“This increased uptake for BNPL is unsurprising and it is coming from younger consumers who are largely rejecting credit cards, and accessing borrowing directly at checkout, where they value its flexibility and alignment with their shopping objectives. Adoption rates among Gen Z are expected to increase from 36.8% in 2021 to 47.4% in 2025, confirming this is a trend to watch,” continued Fernandes.
Trend five: The rise of multi-lending
The final key trend expected throughout 2023 may well be the rise of multi-lending options for BNPL providers. Many pure-play BNPL lenders are pivoting to offer additional financial products or marketplaces to make the most compelling pitch to customers.
Merchants will leave sales hanging if they don’t offer some form of short lending solution to their customers. For the merchant, it means that there are a lot of shoppers that want to use the service but are getting denied credit.
At best, that’s a bad experience for consumers but that actually translates to lost sales. The logical solution to this is to offer a wider variety of BNPL options at the checkout. However, if each solution comes with its own button, the checkout gets pretty crowded and confusing quite quickly. This is why a comprehensive BNPL platform should be considered by all merchants in 2023.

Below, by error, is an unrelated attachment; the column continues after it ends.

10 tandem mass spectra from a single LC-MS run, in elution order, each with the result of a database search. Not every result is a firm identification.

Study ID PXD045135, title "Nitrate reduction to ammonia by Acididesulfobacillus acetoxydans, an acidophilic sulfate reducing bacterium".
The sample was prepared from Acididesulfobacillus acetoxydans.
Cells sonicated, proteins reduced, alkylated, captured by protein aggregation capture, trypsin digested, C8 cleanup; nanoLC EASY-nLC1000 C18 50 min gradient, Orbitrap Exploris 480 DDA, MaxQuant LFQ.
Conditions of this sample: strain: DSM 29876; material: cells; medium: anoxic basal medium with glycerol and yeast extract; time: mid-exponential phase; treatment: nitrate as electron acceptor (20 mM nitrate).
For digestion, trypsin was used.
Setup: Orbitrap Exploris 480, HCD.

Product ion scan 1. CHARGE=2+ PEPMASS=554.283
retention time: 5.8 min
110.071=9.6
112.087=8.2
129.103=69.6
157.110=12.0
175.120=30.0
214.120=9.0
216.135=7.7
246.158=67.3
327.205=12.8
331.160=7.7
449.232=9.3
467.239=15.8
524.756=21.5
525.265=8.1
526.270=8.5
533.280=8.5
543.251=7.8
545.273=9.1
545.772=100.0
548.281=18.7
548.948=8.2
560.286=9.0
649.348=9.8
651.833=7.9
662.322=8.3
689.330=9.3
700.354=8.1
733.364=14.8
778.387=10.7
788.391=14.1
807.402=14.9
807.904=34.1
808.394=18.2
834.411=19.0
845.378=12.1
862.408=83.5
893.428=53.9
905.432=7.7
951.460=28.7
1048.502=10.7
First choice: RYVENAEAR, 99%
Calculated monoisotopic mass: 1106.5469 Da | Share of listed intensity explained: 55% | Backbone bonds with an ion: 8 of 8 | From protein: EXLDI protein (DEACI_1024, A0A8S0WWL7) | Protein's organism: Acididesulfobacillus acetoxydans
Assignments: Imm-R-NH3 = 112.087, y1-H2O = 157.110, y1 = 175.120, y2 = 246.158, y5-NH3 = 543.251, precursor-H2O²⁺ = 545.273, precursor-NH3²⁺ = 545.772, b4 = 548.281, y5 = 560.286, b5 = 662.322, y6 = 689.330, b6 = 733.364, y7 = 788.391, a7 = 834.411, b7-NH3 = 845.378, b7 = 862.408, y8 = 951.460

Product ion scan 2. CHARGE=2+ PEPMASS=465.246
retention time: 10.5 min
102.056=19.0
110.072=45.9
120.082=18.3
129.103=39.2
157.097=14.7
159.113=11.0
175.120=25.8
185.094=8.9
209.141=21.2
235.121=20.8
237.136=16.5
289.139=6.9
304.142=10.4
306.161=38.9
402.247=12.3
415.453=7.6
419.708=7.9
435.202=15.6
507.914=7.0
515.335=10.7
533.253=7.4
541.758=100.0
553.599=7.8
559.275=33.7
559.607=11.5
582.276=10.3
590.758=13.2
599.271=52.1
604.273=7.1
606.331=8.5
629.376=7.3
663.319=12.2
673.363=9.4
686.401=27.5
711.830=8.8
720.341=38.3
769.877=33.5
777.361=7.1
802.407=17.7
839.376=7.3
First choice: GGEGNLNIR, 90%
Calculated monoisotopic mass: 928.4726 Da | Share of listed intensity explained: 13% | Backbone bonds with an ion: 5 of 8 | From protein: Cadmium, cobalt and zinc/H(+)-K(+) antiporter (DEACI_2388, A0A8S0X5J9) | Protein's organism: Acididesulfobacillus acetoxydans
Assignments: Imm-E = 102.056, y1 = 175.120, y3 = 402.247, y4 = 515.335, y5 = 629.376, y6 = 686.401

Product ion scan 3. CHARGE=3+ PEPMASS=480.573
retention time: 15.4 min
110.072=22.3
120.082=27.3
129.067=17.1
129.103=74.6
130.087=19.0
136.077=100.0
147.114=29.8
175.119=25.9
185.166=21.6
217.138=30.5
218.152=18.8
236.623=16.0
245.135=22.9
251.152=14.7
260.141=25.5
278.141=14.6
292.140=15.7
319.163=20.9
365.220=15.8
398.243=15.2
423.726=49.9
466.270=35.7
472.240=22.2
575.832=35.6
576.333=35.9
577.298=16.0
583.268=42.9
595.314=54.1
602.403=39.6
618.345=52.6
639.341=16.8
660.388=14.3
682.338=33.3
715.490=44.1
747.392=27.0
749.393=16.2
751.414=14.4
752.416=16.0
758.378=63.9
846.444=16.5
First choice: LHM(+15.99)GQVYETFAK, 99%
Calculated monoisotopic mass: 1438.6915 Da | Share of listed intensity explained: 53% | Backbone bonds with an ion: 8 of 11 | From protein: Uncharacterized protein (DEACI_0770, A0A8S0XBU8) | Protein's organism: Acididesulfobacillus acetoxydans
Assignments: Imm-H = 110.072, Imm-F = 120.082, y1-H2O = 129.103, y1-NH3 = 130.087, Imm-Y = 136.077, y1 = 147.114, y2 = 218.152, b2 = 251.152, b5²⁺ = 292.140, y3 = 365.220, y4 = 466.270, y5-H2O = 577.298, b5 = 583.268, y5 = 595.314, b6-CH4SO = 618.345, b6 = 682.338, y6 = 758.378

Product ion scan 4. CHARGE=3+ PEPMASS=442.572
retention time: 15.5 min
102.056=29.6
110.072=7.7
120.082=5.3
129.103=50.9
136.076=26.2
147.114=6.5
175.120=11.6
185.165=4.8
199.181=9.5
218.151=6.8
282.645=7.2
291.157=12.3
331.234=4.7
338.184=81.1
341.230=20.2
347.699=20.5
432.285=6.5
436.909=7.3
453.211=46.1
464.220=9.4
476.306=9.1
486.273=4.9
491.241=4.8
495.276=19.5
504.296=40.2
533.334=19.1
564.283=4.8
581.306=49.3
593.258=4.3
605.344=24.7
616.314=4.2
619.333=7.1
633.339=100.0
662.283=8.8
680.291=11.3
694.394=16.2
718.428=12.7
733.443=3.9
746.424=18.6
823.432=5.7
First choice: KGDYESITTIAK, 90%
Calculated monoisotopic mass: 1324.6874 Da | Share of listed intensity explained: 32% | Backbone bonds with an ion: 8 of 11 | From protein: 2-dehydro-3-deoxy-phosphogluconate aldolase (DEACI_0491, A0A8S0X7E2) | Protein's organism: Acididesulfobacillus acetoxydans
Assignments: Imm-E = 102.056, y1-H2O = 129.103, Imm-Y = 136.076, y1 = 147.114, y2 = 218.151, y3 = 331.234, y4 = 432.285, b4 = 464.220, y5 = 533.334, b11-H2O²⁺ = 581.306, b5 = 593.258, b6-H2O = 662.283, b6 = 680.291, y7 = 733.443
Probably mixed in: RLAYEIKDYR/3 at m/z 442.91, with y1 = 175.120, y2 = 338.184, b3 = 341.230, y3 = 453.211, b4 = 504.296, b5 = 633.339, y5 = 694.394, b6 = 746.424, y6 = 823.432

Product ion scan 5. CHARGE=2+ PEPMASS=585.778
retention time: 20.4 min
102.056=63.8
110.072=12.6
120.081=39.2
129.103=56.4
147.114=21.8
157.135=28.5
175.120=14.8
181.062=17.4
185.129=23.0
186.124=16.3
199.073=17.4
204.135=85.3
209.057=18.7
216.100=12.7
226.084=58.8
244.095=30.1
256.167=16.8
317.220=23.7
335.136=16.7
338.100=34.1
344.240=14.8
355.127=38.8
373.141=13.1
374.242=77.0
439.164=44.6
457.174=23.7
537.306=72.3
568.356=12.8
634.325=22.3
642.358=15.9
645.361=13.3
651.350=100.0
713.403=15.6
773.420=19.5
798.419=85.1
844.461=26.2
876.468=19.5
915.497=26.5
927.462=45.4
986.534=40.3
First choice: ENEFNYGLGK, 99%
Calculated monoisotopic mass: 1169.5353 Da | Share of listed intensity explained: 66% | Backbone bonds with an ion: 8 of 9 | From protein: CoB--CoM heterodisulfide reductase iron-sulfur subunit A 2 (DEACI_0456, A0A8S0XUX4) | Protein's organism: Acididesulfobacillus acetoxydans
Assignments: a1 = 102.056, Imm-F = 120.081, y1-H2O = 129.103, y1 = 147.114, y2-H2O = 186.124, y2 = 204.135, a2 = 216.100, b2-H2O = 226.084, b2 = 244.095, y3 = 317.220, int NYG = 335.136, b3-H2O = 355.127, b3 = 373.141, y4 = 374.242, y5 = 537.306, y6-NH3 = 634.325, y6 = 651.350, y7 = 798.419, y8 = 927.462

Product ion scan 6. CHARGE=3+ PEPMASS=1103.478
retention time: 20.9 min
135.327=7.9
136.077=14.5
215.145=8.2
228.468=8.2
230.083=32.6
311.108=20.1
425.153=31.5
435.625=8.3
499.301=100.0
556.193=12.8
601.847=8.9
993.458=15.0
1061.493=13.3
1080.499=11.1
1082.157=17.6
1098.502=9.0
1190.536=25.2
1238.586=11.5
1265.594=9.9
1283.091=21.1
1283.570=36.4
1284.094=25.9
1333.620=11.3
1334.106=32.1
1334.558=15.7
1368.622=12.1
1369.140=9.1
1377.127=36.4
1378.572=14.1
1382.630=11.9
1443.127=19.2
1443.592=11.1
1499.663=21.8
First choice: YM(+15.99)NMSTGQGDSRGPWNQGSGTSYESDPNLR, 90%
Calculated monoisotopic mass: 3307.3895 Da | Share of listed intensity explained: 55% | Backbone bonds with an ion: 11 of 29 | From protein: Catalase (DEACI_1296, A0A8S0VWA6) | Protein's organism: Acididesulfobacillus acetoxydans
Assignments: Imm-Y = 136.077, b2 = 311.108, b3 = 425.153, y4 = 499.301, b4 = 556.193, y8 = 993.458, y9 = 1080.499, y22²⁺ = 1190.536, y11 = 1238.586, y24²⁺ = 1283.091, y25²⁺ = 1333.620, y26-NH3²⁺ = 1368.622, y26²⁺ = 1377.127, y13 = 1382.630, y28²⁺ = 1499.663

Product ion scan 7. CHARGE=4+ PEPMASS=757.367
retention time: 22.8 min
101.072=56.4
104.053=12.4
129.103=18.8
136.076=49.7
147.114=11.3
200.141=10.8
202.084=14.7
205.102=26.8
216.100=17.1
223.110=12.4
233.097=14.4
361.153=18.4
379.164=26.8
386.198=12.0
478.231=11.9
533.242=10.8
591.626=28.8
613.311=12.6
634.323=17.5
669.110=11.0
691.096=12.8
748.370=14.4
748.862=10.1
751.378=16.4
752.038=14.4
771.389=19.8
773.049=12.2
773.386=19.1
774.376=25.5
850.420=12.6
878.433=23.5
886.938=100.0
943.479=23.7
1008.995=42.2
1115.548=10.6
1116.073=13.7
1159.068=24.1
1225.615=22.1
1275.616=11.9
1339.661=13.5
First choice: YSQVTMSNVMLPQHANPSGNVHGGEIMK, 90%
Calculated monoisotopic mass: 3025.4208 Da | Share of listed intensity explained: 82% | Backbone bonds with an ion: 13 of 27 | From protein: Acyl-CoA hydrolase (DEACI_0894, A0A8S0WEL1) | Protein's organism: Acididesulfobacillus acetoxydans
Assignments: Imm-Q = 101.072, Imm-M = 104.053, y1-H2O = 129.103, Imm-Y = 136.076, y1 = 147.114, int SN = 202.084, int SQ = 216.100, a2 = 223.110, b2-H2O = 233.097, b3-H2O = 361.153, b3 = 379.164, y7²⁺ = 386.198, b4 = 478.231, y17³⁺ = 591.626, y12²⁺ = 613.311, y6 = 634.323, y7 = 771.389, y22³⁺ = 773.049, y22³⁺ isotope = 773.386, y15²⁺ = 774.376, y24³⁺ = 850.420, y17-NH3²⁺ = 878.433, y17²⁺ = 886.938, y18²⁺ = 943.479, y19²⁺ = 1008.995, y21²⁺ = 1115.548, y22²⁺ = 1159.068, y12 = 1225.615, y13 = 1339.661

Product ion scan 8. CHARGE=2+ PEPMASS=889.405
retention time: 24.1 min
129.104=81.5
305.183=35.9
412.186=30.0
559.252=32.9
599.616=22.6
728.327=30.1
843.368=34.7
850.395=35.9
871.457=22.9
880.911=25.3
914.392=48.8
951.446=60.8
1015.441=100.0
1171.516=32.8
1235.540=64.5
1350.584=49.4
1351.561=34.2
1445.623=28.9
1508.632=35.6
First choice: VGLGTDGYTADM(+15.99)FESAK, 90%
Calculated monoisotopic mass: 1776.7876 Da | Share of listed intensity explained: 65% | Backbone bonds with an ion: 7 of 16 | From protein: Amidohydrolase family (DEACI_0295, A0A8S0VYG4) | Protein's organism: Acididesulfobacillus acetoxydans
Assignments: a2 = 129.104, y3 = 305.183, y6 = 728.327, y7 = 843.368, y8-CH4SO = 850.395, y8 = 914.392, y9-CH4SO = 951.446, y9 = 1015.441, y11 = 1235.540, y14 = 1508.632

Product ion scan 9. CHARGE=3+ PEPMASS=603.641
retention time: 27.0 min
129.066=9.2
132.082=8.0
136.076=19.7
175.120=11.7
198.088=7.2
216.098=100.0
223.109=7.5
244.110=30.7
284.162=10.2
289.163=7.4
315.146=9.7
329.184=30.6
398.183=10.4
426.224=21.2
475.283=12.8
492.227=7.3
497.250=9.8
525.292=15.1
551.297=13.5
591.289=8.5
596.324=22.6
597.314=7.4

“Despite high inflation and concerns about a potential recession, shoppers still significantly spent online on Cyber Monday and Black Friday, thanks in part to buy now, pay later (BNPL) solutions. But as inflationary pressures persist, consumers are responding by looking to make their money go as far as possible and towards the things that matter. As we move into 2023, merchants need to respond accordingly, giving shoppers flexibility and convenience, by offering flexible BNPL and checkout finance options that open up access to a greater number of prospective buyers, across online and in-store channels, and even for higher value, more considered purchases,” concluded Fernandes.